WikiLeaks communications dump: embarrassing uncomfortable, but, we hope, not irreparable by Marjorie Arons-Barron
The following entry is being cross posted from Marjorie Arons-Barron’s own blog.
The news that WikiLeaks is making public over 250,000 secret State Department communications is shocking. But, while many of the diplomats who wrote (or were written about in) the messages may be angry, embarrassed or having to do damage control with their colleagues and others here and abroad, we all have a better understanding of how U.S. diplomacy is conducted in very challenging times.
The potential outcomes are mixed. What was particularly fascinating in the New York Times analysis was a look into some of the deals the Obama Administration has to make in its efforts to reduce the Iranian nuclear capability, a threat of equal concern to others but which nations like Saudi Arabia, Jordan, Bahrain and others are loath to express publicly. The question now is whether and to what extent the Saudis now have to become more hostile publicly and privately to ward off criticism in the Arab world that it is too close to the United States. (The Saudis, for their part, were willing to guarantee oil to China if, in supporting Iranian sanctions, Iran cut off oil to China.)
The Times laid out its rationale for publishing the State Department communiqués. The paper said it withholds information that would expose confidential sources to reprisals or that would reveal operational intelligence that could benefit our adversaries. The Times, which gave the White House an opportunity to redact still further the material it was going to publish, says it would not hold back material simply because it would embarrass officials here or there.
But in what category do we put the revelation that President Ali Abdullah Saleh took the responsibility for strikes on Al Qaeda strongholds in Yemen even when it was the United States who had carried out the attacks? And how will making that public affect our skittish allies in that country, or others? Sometimes simple embarrassment does have far-reaching policy implications.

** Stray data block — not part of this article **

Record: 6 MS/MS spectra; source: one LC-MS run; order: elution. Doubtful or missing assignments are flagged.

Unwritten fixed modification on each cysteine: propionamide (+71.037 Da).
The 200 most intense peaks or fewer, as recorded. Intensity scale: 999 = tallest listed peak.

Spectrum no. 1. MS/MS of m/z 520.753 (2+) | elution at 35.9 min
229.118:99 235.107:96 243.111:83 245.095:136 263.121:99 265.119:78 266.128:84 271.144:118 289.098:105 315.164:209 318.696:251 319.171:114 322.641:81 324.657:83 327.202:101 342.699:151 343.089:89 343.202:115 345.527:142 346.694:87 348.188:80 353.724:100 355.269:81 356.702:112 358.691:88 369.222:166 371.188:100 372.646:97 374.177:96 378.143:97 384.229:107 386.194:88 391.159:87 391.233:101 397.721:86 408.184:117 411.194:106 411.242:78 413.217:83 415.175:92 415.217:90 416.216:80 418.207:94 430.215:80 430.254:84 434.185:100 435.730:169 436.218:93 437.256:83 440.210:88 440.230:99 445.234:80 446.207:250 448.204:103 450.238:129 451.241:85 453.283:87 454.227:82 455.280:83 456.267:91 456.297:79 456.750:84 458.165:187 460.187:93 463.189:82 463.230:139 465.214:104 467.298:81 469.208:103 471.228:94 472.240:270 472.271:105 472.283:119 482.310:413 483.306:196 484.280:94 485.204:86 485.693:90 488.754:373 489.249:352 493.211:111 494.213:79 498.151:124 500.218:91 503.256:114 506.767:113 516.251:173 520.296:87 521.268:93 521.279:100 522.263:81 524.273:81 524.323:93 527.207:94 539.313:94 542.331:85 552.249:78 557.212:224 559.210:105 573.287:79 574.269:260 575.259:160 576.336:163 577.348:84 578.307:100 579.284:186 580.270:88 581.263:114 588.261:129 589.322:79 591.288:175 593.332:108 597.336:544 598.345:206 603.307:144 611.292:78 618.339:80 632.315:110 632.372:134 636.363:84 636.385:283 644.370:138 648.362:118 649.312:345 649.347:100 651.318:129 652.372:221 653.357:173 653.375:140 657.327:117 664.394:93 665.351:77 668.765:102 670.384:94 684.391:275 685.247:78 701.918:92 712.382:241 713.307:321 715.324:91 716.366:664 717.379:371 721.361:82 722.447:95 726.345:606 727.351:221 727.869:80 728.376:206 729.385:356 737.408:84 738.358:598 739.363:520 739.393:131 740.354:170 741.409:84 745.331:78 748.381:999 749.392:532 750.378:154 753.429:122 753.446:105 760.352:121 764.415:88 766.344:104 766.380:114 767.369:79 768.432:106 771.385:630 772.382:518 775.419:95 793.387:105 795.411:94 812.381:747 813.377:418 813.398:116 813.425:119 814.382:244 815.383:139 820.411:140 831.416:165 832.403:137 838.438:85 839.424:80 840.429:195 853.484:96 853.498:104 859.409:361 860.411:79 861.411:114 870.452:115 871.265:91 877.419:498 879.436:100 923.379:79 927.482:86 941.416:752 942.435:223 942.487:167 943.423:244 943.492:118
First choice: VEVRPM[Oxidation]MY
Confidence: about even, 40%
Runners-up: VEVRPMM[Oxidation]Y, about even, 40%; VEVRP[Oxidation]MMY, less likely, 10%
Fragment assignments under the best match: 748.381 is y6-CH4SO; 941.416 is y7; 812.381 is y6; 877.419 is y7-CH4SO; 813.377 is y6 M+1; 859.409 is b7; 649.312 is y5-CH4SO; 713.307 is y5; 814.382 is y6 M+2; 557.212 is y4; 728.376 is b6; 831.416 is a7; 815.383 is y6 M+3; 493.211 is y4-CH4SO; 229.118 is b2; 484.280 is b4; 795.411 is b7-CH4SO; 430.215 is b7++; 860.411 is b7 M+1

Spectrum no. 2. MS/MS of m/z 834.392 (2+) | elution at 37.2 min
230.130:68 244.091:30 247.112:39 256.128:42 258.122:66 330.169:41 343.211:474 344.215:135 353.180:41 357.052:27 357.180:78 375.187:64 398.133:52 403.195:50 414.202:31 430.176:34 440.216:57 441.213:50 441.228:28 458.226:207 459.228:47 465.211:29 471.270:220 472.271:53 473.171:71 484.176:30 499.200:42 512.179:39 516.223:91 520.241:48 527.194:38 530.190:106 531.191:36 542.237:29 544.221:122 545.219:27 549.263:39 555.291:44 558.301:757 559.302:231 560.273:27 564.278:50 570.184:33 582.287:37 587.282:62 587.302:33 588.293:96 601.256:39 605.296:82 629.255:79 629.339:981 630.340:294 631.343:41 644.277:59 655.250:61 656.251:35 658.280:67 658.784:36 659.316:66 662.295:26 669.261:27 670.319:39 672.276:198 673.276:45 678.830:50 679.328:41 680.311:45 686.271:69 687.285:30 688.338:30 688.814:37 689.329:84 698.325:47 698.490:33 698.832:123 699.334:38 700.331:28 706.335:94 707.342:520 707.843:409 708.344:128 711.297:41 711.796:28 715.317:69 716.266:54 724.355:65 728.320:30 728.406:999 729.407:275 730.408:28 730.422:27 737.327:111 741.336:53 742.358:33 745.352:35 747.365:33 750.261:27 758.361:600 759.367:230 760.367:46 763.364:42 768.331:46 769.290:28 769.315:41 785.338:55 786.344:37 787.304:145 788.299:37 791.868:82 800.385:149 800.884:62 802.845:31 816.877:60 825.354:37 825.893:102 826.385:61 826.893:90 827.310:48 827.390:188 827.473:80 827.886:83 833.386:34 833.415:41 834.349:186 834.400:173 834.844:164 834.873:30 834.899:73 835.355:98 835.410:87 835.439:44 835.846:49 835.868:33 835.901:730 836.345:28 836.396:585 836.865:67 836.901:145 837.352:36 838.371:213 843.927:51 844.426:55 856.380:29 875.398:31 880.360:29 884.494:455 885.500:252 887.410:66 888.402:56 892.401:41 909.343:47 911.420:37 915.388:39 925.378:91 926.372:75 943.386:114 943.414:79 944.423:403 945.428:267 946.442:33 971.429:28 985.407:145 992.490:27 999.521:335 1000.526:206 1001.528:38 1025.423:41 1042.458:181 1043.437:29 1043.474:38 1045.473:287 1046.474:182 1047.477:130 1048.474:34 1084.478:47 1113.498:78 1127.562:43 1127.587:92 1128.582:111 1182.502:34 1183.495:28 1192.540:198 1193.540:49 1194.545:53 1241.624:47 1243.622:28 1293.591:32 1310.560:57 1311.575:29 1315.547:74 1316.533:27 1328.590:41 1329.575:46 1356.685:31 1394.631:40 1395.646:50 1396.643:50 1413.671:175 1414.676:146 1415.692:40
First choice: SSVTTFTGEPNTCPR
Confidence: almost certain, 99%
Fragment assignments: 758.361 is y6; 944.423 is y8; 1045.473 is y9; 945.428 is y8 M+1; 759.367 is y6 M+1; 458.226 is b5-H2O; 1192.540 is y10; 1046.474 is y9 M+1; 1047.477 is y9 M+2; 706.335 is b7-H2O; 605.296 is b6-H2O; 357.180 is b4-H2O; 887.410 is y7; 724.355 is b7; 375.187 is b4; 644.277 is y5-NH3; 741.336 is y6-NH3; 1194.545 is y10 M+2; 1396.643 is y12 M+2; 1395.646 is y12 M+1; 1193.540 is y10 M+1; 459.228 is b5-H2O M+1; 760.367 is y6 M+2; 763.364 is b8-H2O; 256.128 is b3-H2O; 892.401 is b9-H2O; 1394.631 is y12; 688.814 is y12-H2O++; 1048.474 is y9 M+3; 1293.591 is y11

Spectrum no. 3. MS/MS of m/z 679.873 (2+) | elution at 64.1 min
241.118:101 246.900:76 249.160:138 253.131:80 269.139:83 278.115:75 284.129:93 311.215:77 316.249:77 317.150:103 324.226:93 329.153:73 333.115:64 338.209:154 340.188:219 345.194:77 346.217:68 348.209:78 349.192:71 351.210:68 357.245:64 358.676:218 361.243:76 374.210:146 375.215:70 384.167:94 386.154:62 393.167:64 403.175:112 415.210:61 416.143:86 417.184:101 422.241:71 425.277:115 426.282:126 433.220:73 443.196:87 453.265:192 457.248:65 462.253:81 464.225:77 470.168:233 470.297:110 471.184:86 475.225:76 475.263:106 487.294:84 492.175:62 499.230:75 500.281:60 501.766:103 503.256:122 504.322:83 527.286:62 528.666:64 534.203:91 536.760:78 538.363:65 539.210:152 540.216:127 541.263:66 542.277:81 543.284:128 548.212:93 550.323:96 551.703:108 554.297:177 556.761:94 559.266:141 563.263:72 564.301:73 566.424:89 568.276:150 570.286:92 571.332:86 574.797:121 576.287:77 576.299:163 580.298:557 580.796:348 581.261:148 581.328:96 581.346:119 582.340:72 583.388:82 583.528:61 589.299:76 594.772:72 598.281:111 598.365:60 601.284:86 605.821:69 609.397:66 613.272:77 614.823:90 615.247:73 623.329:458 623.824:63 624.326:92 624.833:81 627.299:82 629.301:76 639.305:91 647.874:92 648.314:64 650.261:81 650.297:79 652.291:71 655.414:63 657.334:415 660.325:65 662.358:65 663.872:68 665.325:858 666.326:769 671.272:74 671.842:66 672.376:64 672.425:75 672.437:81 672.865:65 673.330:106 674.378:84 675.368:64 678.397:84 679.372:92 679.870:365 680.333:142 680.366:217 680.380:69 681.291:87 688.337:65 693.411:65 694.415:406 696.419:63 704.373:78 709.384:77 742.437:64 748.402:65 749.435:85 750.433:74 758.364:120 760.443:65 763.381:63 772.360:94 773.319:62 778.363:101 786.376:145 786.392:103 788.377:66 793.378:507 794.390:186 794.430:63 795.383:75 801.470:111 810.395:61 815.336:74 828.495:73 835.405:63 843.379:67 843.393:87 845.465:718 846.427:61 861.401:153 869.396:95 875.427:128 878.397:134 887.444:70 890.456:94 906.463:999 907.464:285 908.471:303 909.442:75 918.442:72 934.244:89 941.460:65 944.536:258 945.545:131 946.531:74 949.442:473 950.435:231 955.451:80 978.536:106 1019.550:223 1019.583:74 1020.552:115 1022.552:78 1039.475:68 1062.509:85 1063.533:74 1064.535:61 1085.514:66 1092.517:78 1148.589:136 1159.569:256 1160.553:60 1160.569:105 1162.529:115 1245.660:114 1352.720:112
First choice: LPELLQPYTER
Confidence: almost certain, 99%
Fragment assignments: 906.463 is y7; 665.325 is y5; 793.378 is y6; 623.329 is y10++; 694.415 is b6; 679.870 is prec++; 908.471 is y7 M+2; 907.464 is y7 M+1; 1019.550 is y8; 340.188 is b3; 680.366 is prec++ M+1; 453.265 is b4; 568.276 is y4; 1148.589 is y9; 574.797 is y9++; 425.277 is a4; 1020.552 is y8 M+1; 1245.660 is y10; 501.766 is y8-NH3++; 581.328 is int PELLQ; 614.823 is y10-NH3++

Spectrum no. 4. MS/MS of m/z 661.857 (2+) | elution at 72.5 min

The arrogance of WikiLeaks is breathtaking. Does the public have a right to know everything? All too often governments keep secret information years beyond any reasonable national security defense. Timing is important. Does the public have a right to know the disclosures now, when it can affect the course of events, or later, when it is history? And how do we discern what down the road we will wish we had known contemporaneously to avert disaster or improve the prospects for conflict resolution.
Jonathan Schneer, in his tome The Balfour Declaration: The Origins of the Arab-Israeli Conflict, lays out the details of the duplicity of the shifting alliances leading up to the 1917 British declaration that the Jews had a right to a homeland in Palestine. Along the way, the British had been negotiating with the Zionists, the French (who laid claim to Syria), the Arabs (whom the British were encourage to revolt against the Turks in a larger effort to break up the Ottoman Empire) and the Turks themselves (whom the British were trying to break out of their alliance with Germany during WWI.) Simultaneously, then, the British were promising certain land to the Jews, the Arabs, the French, and reassuring the Turks that their flag would fly over Palestine. Would knowing that this was going on at that time have provided greater clarity in the enduring Arab-Israeli conflict? Perhaps. Certainly people today are still paying the price of the now-century-old pattern of diplomatic deception.
What unsavory deals, ripe with unintended consequences, are being made today, albeit with righteous intentions?
The State Department bears some of the blame for this controversy. Now, belatedly, it is reportedly limiting the ability of its computer messages to be downloaded to a portable device and is reducing the number of employees with access to the thousands of messages. A little like locking the stable door after the horse is gone.